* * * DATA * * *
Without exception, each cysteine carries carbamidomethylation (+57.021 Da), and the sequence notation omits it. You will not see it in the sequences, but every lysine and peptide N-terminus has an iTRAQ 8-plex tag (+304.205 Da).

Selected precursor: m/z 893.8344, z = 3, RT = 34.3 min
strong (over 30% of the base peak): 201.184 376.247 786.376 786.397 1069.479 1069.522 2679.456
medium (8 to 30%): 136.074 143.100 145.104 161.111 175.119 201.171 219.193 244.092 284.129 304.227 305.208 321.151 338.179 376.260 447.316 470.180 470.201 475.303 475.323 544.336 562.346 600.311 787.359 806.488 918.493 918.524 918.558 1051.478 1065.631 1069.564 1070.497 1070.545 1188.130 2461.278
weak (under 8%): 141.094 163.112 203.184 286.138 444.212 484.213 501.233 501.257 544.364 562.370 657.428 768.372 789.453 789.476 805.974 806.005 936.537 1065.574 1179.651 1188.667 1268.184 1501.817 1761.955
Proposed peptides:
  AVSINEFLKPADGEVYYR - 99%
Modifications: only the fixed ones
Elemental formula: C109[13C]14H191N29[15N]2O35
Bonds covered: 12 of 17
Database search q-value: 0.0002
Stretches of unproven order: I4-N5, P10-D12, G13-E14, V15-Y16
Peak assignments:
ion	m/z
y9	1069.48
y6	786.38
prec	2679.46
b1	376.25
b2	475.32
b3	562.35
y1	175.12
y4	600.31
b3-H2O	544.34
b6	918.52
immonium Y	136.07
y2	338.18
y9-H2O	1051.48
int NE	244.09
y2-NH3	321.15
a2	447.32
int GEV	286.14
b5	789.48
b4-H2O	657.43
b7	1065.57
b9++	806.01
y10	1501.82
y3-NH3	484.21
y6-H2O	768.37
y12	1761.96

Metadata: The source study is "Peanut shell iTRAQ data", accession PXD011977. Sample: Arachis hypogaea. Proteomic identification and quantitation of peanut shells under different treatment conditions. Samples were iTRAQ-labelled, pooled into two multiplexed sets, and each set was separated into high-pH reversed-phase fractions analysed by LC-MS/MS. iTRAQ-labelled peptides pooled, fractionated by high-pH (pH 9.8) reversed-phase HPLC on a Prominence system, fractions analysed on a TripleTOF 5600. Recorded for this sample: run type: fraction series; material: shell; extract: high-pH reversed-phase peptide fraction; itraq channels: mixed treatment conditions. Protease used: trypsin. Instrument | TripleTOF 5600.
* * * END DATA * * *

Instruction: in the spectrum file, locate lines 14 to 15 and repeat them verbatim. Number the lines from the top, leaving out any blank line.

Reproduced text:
ion	m/z
y9	1069.48